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Can You Understand Lycamobile's Web Of Financial Mystery?

Lycamobile's business practices are so bizarre that even its own auditors can't understand the movement of hundreds of millions of pounds around its sprawling offshore empire. Can you?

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The telecoms giant Lycamobile has been raided by French police on suspicion of laundering millions of euros after BuzzFeed News revealed its suspicious cash movements last year. The London-based company, which sells cheap international airtime to millions of customers around the world, has always categorically denied any financial wrongdoing, but it funnels its money through a global network of companies so complex that even its own auditors have declared that they can’t keep track of the cashflow. And the Tories have accepted donations of more than £2 million from its opaque coffers. BuzzFeed News has conducted a forensic analysis of Lyca's voluminous corporate filings to try to untangle the knotty finances of the Conservative party’s biggest donor.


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In the past two years, Lyca’s auditors have declared it impossible to account for a total of £646 million that has flowed through the telecoms group. This money isn't simple cash: It's debt that one company in Lyca's empire owes another. In some cases, that debt may have bounced on from company to company, making it difficult to trace. In other cases, it has been hard to get to the bottom of how those debts arose – exactly what was loaned to whom, and when.

The accounting firm KPMG issued warnings in the accounts of 10 major Lyca companies in the UK and Ireland over the past two years, saying that managers had not provided “all the information and explanations we consider necessary for the purposes of our audit" in relation to these debts. As a result, the auditors declared themselves unable to account for the money those companies claimed to be owed by other entities within the group – amounting to a total of £646 million.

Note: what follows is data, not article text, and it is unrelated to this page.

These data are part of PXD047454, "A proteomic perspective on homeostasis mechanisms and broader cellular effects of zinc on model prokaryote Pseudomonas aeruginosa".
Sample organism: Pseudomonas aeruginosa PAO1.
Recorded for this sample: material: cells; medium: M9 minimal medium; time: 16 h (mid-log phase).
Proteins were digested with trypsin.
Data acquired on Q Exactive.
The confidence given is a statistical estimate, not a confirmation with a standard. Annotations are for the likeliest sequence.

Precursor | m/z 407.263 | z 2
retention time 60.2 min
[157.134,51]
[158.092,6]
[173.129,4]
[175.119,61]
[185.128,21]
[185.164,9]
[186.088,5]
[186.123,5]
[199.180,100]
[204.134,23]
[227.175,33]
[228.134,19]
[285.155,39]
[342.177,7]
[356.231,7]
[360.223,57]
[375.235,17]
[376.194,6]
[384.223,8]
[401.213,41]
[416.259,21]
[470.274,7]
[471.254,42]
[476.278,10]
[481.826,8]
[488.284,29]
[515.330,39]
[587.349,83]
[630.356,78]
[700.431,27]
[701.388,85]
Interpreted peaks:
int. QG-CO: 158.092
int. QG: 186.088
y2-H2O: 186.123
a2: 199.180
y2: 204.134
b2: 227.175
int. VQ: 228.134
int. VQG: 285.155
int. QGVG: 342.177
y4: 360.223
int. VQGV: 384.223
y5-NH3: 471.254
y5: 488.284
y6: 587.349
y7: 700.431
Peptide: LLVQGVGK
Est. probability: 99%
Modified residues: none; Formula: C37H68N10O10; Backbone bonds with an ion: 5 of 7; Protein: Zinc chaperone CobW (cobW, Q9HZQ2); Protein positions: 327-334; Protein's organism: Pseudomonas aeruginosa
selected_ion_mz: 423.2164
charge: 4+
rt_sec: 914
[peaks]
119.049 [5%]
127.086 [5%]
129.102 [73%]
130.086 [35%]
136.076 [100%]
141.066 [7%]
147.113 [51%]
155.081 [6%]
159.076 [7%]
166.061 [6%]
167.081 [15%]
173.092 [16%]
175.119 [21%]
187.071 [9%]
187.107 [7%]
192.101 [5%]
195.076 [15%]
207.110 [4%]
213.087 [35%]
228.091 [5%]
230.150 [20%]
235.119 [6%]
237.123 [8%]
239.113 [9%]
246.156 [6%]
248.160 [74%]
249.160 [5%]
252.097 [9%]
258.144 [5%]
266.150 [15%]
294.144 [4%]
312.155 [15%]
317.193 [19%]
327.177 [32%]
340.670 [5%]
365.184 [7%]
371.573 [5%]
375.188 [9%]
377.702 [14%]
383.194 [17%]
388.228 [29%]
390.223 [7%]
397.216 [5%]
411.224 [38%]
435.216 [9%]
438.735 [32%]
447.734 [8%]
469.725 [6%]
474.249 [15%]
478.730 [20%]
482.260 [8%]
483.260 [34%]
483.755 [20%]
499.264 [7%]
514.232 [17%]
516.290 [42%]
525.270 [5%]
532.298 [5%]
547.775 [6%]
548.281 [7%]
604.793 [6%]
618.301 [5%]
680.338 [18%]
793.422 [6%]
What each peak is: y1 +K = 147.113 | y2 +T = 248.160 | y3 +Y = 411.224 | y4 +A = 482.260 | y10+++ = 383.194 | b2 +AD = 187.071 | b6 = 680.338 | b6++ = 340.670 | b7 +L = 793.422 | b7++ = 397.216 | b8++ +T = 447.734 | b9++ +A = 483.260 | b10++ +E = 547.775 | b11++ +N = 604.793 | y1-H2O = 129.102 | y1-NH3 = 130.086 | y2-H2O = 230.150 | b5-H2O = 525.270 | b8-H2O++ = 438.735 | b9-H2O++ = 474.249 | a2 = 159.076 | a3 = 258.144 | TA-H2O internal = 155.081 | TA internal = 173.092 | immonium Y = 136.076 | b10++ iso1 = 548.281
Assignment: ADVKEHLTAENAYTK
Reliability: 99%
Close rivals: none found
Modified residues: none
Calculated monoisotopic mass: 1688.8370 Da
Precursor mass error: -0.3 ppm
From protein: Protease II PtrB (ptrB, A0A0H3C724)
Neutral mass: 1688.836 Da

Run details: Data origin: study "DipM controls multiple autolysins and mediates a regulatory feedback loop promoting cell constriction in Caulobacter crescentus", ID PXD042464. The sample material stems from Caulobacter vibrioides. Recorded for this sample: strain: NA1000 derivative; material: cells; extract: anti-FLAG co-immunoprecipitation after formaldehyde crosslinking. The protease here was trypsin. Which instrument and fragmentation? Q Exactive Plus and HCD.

Independent experts said the convoluted movement of debt between multiple companies in the group made it impossible to put a firm figure on the total amount owed internally. "I’ve seen some fairly shoddy accounts, but these are in a class all of their own," said Alex Cobham, research director at the Tax Justice Network campaign group, who has studied Lyca's public financial records. “The story about the business is one of gross incompetence at the absolute best, and at the worst of terminal decline. The accounts show a global business, based on electronic value transfers, which is completely unable to account for the intra-group element of those transfers."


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The Lyca empire, controlled from its Canary Wharf headquarters in London, is a sprawling network of more than 60 companies in 20 countries. The group reported an annual turnover of €1.5 billion in 2014. After studying its public accounts, Dr Atul Shah, an accountant and senior lecturer at Suffolk Business School, described the group's finances as "a complex web of mystery and intrigue".


Money continuously pings between companies in the Lyca group so chaotically that auditors have complained they can't keep up.

The above illustration charts the flow of funds between Lyca's nine main companies in Ireland, whose accounts provided the most detailed information about transactions within Lyca's global web of companies. This shows the dizzying movement of money around just one small corner of the group's byzantine corporate network.

Lyca's accountant, KPMG, issued warnings in the accounts of eight of these Irish companies, saying that the "complex nature" of this framework of related entities had hampered its ability to complete its audit of the amounts of debt these companies claimed to be owed.